Firstly, Was blood atonement relevant to the point of the book? Not really. Does it refute what Christians say about blood atonement? No.
"Jonah Goes to Nineveh
3 Then the word of the Lord came to Jonah the second time, saying, 2 “Arise, go to Nineveh, that great city, and call out against it the message that I tell you.” 3 So Jonah arose and went to Nineveh, according to the word of the Lord. Now Nineveh was an exceedingly great city,[a] three days' journey in breadth.[b] 4 Jonah began to go into the city, going a day's journey. And he called out, “Yet forty days, and Nineveh shall be overthrown!” 5 And the people of Nineveh believed God. They called for a fast and put on sackcloth, from the greatest of them to the least of them.
The People of Nineveh Repent
6 The word reached[c] the king of Nineveh, and he arose from his throne, removed his robe, covered himself with sackcloth, and sat in ashes. 7 And he issued a proclamation and published through Nineveh, “By the decree of the king and his nobles: Let neither man nor beast, herd nor flock, taste anything. Let them not feed or drink water, 8 but let man and beast be covered with sackcloth, and let them call out mightily to God. Let everyone turn from his evil way and from the violence that is in his hands. 9 Who knows? God may turn and relent and turn from his fierce anger, so that we may not perish.”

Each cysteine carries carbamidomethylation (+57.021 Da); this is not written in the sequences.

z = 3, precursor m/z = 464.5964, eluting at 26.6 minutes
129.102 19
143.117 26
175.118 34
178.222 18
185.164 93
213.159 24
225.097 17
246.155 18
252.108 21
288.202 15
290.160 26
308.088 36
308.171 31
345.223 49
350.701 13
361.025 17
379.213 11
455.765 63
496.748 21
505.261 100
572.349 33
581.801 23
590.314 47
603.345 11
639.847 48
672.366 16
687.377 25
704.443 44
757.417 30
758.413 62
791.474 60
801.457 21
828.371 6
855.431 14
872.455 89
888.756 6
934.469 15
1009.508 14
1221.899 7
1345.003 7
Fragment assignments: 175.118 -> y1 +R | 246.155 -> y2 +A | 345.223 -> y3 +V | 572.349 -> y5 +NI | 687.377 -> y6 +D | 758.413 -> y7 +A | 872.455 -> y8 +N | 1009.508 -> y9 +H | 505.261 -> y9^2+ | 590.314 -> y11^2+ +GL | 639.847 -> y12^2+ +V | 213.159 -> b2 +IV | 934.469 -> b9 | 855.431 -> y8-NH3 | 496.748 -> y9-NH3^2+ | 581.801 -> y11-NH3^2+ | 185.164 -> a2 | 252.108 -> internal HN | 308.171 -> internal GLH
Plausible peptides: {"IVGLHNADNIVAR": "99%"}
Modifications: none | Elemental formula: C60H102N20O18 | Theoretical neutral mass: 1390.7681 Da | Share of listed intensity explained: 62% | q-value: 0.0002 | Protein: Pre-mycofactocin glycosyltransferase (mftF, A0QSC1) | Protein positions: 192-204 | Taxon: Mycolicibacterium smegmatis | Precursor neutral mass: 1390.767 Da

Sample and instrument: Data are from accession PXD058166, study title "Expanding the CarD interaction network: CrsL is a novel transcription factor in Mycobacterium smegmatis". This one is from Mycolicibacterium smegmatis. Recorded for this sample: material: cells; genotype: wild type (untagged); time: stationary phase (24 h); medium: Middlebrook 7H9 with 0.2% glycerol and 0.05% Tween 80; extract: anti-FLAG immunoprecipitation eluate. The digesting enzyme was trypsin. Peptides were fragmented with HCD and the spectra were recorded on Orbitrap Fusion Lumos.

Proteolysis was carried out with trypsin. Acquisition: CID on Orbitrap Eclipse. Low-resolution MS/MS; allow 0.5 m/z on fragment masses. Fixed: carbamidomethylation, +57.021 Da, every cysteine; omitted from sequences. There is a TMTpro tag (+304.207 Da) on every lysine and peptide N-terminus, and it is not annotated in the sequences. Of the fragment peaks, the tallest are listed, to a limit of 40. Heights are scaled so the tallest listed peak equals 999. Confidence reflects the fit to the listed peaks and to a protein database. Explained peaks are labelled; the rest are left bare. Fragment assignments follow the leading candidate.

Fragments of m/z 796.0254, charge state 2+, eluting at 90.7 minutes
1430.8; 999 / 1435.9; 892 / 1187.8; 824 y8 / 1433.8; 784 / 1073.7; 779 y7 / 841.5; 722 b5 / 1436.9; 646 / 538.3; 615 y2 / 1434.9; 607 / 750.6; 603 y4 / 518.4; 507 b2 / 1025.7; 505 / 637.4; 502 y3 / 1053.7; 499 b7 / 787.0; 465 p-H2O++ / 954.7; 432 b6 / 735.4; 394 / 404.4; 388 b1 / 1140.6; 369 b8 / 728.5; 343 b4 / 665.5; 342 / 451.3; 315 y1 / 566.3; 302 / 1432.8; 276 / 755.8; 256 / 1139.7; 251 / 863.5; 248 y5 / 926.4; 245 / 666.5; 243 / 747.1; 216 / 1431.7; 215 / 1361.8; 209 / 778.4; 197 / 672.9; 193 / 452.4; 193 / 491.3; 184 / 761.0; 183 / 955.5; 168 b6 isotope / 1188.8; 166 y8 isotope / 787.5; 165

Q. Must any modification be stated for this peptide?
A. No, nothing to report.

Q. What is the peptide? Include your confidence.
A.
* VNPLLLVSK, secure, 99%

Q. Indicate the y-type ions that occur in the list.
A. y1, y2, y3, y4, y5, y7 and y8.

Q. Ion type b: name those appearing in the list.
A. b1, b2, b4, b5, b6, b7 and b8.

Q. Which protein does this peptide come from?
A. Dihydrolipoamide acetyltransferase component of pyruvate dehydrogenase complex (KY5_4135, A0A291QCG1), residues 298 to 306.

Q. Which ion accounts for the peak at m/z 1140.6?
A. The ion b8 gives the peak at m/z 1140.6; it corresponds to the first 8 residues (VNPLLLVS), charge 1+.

10 When God saw what they did, how they turned from their evil way, God relented of the disaster that he had said he would do to them, and he did not do it."
Are we told whether sacrifices were made by the Ninevites, No. Could they have done, yes and no.
They wouldn't of had the means or proper of atonement nor is there an indicator that they turned to the God of Israel, though what a fascinating idea that they would follow Jonah back to Israel after repentance toward God. We simply don'
But other than that, Michael L Brown mentioned a rabbinic tradition in his dialogue with Shmuley Boteach on It's Supernatural and in his 2nd Volume of Answering Jewish Objections to Jesus (Which I have yet to read, I am currently on the first one at the time of this writing), He mentions Sukkah 55b where Yohannan mentions the destruction of the atonement and criticises the Romans for destroying it, which would indicate the temple was designed to make atonement for the other nations, at least according to the Rabbi in the tradition:
"א"ר יוחנן אוי להם לעובדי כוכבים שאבדו ואין יודעין מה שאבדו בזמן שבהמ"ק קיים מזבח מכפר עליהן ועכשיו מי מכפר עליהן:
Rabbi Yoḥanan said: Woe unto the nations of the world that lost something and do not know what they lost. When the Temple is standing, the seventy bulls sacrificed on the altar during the festival of Sukkot atones for them. And now that the Temple is destroyed, who atones for them?": https://www.sefaria.org/Sukkah.55b.11/en/William_Davidson_Edition_-_English?lang=bi
I leave you to judge the tradition for yourself.
Assuming Brown's interpretation of the tradition is correct, it does safely lay to rest the point that atonement in blood was made just not how we expect, namely Israel doing the atonement for the nations (assuming repentance is present within those nations.